Ol Donyo’s six spacious cottages and one two-bedroom family suite all have a Kilimanjaro view and are likewise decorated in a classic safari style with dark wood furniture, polished floors and king-size beds swathed in mosquito netting. The accommodations are not air-conditioned — one entire wall is screened — which means that they can be rather warm in the afternoon, despite being shielded from direct sun by an overhanging roof. At night, fans provided sufficient ventilation. There are no phones, but the Wi-Fi works well. Our huge bath provided a walk-in shower area, a soaking tub (which took an eternity to fill) and an outdoor shower on a small separate deck. From the bath, large glass doors opened onto a private terrace with a plunge pool and two sun loungers. Steps led up to a platform where a sky bed can be erected for those who wish to sleep beneath the stars. Overall, the cottages at Ol Donyo are atmospheric, peaceful and extremely comfortable. They are not as overtly luxurious or technologically sophisticated as the suites at the various Singita properties — with which many members will be familiar — but they are attractive, well-maintained and possess a distinctive character.
One of the consistent pleasures of Ol Donyo is the food. Our first lunch was served outside beneath an umbrella next to the main swimming pool. There, we were presented with a colorful array of dishes that included turkey skewers accompanied by a spicy satay sauce; kidney bean cakes with harissa; sweet potato wedges with feta and black currants; okra salad with sun-dried tomato, preserved lemon and an infusion of star anise; and a green leaf salad with roasted pumpkin seeds. These were followed by a plum galette with strawberry ice cream. Accompanied by a bottle of chilled white wine, it was a perfect menu for a hot day. Meals at Ol Donyo are served in a variety of venues, and that evening we enjoyed a private dinner in the lodge’s candlelit wine room.
Morning and evening game drives are, of course, the principal activities — these are taken aboard comfortable Land Cruisers with leather-trimmed bucket seats — but Ol Donyo offers a wide range of experiences. These include strenuous hikes to lava tubes in the Chyulu Hills, visits to local communities and riding excursions suitable for all levels of equestrian ability. For the adventurous, it is even possible to run or mountain bike on the plains, accompanied by Maasai bodyguards!
Maybe it was the glorious weather and the soul-stirring views of Kilimanjaro, or perhaps it was having the private concession and its wildlife virtually to ourselves, but our days at Ol Donyo were intensely enjoyable and will live long in the memory.
Exceptionally comfortable and spacious accommodations; delicious food; charming staff; the range of activities; the lack of other camps and lodges nearby; the glorious view of Kilimanjaro.
Although the area has abundant wildlife (including lions), big cat sightings are not guaranteed.
The hottest month is March; the best wildlife sightings are said to be in October.
Having returned to Wilson Airport in Nairobi, we walked directly across to another Cessna Caravan for the 50-minute flight down to the Maasai Mara. A 580-square-mile reserve in southwest Kenya, contiguous with Tanzania’s Serengeti National Park, the Mara is justifiably famous for its year-round profusion of wildlife, the abundance of big cats (including an estimated 900 lions) and the tumultuous crossings of the Mara River each August and September by thousands of wildebeests during the Kenyan phase of the Great Migration. In recent times, the Mara has also acquired a less enviable reputation as a kind of East African Venice, being sensationally beautiful, badly managed and disastrously overcrowded.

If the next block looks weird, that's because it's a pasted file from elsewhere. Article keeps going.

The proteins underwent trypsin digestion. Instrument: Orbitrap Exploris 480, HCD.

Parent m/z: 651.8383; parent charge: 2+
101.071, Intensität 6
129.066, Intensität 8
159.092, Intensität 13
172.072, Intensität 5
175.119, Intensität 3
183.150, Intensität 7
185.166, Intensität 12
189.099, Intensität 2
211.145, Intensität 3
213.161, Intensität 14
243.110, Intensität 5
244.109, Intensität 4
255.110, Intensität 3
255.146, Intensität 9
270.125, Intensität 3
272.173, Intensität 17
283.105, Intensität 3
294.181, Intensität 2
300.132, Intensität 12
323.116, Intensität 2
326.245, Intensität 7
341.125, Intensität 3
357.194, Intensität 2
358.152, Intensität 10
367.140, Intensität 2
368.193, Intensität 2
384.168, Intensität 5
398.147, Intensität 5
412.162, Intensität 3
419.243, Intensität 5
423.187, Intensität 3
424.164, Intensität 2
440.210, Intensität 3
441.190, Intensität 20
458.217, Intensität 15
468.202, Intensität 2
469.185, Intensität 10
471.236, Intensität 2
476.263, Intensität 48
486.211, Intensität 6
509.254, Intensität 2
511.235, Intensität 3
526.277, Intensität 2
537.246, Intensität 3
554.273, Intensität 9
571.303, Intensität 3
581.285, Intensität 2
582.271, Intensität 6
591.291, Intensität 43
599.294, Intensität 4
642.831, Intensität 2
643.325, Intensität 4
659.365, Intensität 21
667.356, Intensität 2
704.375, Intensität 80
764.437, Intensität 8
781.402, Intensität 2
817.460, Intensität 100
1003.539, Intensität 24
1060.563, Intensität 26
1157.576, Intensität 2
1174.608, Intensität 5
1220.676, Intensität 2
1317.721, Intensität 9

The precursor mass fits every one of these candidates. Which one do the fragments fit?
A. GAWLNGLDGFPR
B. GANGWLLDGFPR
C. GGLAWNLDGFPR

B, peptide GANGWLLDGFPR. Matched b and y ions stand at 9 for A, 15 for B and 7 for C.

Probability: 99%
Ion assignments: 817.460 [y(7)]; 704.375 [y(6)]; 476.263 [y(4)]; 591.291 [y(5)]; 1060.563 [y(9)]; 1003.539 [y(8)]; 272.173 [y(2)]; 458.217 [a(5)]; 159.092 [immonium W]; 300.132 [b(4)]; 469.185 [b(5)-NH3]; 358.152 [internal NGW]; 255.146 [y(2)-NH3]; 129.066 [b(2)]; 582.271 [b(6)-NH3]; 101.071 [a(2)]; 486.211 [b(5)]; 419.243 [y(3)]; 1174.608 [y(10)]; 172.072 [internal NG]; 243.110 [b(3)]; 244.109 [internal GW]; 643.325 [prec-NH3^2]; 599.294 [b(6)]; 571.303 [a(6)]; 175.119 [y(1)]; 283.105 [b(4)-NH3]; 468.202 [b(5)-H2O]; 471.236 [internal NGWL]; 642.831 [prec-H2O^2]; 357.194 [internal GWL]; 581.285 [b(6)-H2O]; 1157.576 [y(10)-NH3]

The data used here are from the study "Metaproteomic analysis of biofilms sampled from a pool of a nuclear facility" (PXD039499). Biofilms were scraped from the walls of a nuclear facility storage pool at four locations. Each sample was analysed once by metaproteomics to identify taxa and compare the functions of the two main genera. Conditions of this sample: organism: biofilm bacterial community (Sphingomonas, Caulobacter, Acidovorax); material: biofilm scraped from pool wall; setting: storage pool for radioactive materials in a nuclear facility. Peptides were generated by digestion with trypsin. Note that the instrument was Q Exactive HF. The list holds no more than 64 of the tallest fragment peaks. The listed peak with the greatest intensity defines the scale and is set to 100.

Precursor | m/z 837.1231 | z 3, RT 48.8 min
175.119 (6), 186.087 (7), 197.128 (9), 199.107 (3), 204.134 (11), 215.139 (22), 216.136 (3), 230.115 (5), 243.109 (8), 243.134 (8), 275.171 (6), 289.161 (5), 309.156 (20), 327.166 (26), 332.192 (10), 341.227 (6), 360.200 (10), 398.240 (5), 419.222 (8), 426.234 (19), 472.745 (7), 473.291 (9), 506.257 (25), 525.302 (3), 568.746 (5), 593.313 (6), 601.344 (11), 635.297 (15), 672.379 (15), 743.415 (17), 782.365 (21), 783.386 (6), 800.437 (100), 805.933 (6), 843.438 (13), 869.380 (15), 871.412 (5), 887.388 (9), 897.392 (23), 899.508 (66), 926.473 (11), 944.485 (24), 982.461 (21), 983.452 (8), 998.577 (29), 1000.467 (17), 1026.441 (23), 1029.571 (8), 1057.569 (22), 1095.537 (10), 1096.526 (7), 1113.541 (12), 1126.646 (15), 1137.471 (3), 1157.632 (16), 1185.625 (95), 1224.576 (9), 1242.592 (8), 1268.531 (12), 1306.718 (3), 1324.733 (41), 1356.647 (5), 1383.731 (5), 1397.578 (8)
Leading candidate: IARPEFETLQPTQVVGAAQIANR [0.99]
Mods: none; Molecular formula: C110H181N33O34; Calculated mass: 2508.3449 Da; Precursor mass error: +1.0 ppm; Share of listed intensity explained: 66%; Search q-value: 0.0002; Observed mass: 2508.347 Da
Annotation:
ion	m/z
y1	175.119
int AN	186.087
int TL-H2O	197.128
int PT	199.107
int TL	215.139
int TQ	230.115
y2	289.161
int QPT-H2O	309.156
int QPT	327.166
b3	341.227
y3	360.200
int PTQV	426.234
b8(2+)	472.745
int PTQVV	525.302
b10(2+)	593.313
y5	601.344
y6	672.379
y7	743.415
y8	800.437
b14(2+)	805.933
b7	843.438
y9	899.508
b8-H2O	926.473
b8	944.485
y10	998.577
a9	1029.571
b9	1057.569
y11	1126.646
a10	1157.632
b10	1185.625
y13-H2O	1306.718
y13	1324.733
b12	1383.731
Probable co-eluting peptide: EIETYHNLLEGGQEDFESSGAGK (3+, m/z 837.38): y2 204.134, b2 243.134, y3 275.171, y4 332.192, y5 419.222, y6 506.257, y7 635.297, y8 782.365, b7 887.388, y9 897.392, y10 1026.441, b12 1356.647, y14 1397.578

For many years, the Mara lodge favored by Andrew Harper members has been Sanctuary Olonana. Set amid forested grounds, it extends along a high bank overlooking the rapids of the Mara River, where resident pods of hippos provide an evocative soundtrack. In its previous incarnation, Olonana offered spacious tented accommodations with a mostly traditional green and khaki décor. In response to changing tastes, these have now been replaced by 14 glass-sided air-conditioned suites, each of at least 1,400 square feet. (In addition, there is the lavish two-bedroom Geoffrey Kent Suite, which comes with a dining room, private chef, its own swimming pool and a dedicated vehicle and safari guide.) The reinvented lodge, which bears little resemblance to its predecessor, opened in 2018.
From the nearest airstrip, it is around a 30-minute drive to Olonana. At the entrance, we were greeted effusively by the manager and his staff, who led us along a path through the forest to our air-conditioned suite. This proved to be far more opulent than I had anticipated, with a large bedroom, a lower-level lounge area with a semicircular sofa overlooking the river and an enormous bath with a walk-in shower area, a freestanding oval tub and twin rectangular sinks set in marble. Glass doors opened directly onto a private terrace with a screened two-person daybed. The color scheme was a neutral one, chiefly of gray and cream, augmented by expanses of pale wood and honey-colored stone.
In appearance and atmosphere, the suite seemed to belong at a lavish resort, and despite one or two Maasai-inspired decorative motifs, it seemed to lack a sense of place. It was chiefly the Mara River visible through the windows that served to remind me that I was still on safari. Although it was impossible not to admire the sophistication of the new design, I found myself slightly nostalgic for Olonana’s former identity. However, despite a personal preference for more-traditional surroundings, and a more direct connection to nature, I am fully aware that many Harper members will feel differently. What is beyond dispute is that Olonana now offers peerlessly comfortable and luxurious accommodations. I have little doubt that the lodge’s popularity will continue.
The secluded location overlooking the Mara River and its hippos; the friendly and highly competent management and staff.
The new design is extremely opulent, but to some it will seem to lack a sense of place.
Children are welcome at Sanctuary Olonana — at many places they are not — and the lodge offers special guides and activities, plus a children’s menu.